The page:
Orchard – Guy and I agreed from the start that we wouldn’t sacrifice beauty to functionality. We’d seen several gardens and orchards where plants grew well but the surrounding areas were unattractive, unpleasant to walk through.

Last year my daughter and I designed a small tear-drop orchard that would be divided into five sections. This is where we’ve planted most of our trees so far – papaya, lemon, pomegranate, fig, orange, tangerine, coffee, persimmon, nespera, pitanga and jatobá - and there’s still place for many more. We projected paths that would cut through the orchard and a central trellised area for repose and meditation. I’ve been cleaning up the sections and working on the paths (described below).

Agro-forestry practitioners instruct us to plant vegetables and other edible plants, such as cassava (mandioca) amidst the trees as they begin to grow, planting in guilds as much as possible. (See the December 2012 blog entry) We’re just learning, partly by trial and error, but this year we have corn, squash, beans, tomatoes, okra and peppers growing in the orchard, along with the cassava and castor beans we planted last year.

Cassava from a year ago and new corn amid the tangerine, papaya, pomegranate and lemon trees. 

Grass – The area we’ve settled on was mostly pasture, planted with a very tenacious grass of African origin – brachiaria. As you may remember from previous posts (April 2013), one of Guy’s tasks is to cut the grass with his wonderful Austrian steel scythe, a huge job given the vigorous growth of the brachiaria grass. Since the rains started up a month ago the grass has taken off, threatening to go to seed, which is exactly what we want to avoid. We can’t use the grass for mulch once it contains seeds and even when it’s added to the compost the seeds remain active for a long time. (Hurray for the power of seeds!)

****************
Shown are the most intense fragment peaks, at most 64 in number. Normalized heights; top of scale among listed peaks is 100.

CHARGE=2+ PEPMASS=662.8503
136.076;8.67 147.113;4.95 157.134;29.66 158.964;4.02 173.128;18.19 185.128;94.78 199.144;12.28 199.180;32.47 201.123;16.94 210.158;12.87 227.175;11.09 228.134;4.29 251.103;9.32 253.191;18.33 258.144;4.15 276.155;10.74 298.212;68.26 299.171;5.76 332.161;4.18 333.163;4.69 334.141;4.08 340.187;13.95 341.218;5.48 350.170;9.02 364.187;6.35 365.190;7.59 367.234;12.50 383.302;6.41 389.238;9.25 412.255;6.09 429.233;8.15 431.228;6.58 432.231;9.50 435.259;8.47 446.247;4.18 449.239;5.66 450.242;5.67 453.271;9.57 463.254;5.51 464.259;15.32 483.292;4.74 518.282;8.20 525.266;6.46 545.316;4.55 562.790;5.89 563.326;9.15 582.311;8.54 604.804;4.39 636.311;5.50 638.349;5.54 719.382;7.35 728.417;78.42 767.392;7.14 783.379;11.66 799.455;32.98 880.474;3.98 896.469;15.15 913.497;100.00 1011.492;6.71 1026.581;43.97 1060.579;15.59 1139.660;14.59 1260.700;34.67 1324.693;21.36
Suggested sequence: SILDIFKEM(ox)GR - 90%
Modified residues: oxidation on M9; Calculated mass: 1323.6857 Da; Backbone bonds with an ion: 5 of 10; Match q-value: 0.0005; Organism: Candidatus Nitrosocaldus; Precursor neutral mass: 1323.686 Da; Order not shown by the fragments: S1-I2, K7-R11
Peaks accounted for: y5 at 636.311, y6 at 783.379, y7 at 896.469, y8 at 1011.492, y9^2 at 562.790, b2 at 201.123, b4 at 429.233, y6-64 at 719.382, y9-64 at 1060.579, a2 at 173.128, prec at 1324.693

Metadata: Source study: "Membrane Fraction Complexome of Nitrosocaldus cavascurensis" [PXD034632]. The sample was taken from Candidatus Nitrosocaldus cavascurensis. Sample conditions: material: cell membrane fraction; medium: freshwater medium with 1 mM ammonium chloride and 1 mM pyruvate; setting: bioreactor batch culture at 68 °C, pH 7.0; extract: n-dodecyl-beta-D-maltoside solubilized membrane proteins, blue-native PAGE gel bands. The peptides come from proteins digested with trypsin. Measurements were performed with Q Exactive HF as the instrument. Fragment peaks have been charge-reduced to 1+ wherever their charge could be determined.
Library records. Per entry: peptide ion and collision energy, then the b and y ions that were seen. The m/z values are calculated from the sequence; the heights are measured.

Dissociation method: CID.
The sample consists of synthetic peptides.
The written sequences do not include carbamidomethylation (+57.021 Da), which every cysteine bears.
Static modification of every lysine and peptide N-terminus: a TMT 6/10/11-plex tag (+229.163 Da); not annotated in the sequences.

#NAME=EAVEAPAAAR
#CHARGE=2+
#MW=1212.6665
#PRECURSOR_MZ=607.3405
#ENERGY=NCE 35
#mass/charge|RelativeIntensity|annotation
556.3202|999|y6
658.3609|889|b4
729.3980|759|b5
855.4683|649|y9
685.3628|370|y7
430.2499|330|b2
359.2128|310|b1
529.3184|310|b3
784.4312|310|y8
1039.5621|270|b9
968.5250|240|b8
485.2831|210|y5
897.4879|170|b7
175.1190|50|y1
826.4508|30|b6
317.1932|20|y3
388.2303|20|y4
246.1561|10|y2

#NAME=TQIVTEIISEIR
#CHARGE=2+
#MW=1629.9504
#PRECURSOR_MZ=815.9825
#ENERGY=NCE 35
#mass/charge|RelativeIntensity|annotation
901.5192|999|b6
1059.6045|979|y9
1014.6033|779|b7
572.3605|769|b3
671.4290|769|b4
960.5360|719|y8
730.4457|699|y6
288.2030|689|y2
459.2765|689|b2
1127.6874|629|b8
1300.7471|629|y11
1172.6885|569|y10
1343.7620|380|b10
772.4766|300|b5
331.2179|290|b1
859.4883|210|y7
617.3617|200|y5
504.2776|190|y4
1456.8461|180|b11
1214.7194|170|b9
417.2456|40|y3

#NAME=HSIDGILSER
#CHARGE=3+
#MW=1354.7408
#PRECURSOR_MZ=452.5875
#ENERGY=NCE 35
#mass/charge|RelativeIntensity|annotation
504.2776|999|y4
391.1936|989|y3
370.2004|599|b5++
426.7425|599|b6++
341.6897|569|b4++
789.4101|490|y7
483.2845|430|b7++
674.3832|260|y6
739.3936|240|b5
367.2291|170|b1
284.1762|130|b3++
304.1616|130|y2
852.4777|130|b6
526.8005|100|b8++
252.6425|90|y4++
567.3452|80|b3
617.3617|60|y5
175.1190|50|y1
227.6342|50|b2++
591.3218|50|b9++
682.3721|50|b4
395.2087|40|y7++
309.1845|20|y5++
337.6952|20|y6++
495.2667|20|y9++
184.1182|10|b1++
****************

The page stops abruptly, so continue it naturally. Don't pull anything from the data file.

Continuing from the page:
From our front porch, late afternoon sun on babaçu palms. Beyond the fence the cows have kept the grass 'mowed.'

I’m encouraging Guy to think of his work as harvesting the grass. Before it seeds, it is a real resource for us as hay, biomass. I use it to mulch the tear-drop orchard, to suppress grass in the open areas, and we use it elsewhere as mulch and as an addition to the compost piles.     
Paths – Between Guy’s ideas and mine we’ve come up with a very attractive and inexpensive way to create paths. We’ve found along the highway just beyond Cocalzinho (the nearest town) a free source of beautiful red wood chips. I hoe the paths clear, line them with cardboard (free from the supermarkets in town) and newspaper, make a border of flat rocks (picked up along the road where they’ve spilled from passing trucks) or small bricks we buy in town for less than 10 cents apiece (not so cheap but the only thing we pay for), and fill in with wood chips. Guy plans to use the same system to surround the horseshoe garden. 

The first section of path.

Insect combat – A constant threat to our tender plants, ants, grasshoppers, cut-worms, and other insects we don’t even know about keep us on our toes from one day to the next. Suddenly last week Guy noticed a cluster of tiny black grasshoppers on a leaf of a jiló plant. (Jiló is a small green eggplant relative, somewhat bitter but delicious once you get used to it and know how to prepare it – sautéed and browned with onion and garlic.) He successfully sprayed the leaf and the surrounding plants with a neem solution, but since then the clusters of little hoppers have shown up frequently on other plants.
We’re learning to make a variety of deterrent sprays along with the neem: garlic and soap, hot peppers, tobacco, for starts. Vigilance – we’re insect vigilantes.